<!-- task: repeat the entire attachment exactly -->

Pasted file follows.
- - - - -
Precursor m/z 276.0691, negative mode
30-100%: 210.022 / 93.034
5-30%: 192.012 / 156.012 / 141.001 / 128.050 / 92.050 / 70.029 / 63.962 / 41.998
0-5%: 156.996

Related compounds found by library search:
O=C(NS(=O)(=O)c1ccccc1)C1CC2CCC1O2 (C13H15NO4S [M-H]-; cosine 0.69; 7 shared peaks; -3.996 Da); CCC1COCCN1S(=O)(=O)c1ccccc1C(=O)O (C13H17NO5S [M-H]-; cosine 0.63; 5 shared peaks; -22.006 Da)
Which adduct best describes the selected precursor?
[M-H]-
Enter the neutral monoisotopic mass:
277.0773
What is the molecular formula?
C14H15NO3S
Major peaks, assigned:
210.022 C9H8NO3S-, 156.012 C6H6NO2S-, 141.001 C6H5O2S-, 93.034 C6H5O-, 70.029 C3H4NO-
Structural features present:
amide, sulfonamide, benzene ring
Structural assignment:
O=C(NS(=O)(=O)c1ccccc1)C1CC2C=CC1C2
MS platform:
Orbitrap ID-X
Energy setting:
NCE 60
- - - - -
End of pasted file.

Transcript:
Precursor m/z 276.0691, negative mode
30-100%: 210.022 / 93.034
5-30%: 192.012 / 156.012 / 141.001 / 128.050 / 92.050 / 70.029 / 63.962 / 41.998
0-5%: 156.996

Related compounds found by library search:
O=C(NS(=O)(=O)c1ccccc1)C1CC2CCC1O2 (C13H15NO4S [M-H]-; cosine 0.69; 7 shared peaks; -3.996 Da); CCC1COCCN1S(=O)(=O)c1ccccc1C(=O)O (C13H17NO5S [M-H]-; cosine 0.63; 5 shared peaks; -22.006 Da)
Which adduct best describes the selected precursor?
[M-H]-
Enter the neutral monoisotopic mass:
277.0773
What is the molecular formula?
C14H15NO3S
Major peaks, assigned:
210.022 C9H8NO3S-, 156.012 C6H6NO2S-, 141.001 C6H5O2S-, 93.034 C6H5O-, 70.029 C3H4NO-
Structural features present:
amide, sulfonamide, benzene ring
Structural assignment:
O=C(NS(=O)(=O)c1ccccc1)C1CC2C=CC1C2
MS platform:
Orbitrap ID-X
Energy setting:
NCE 60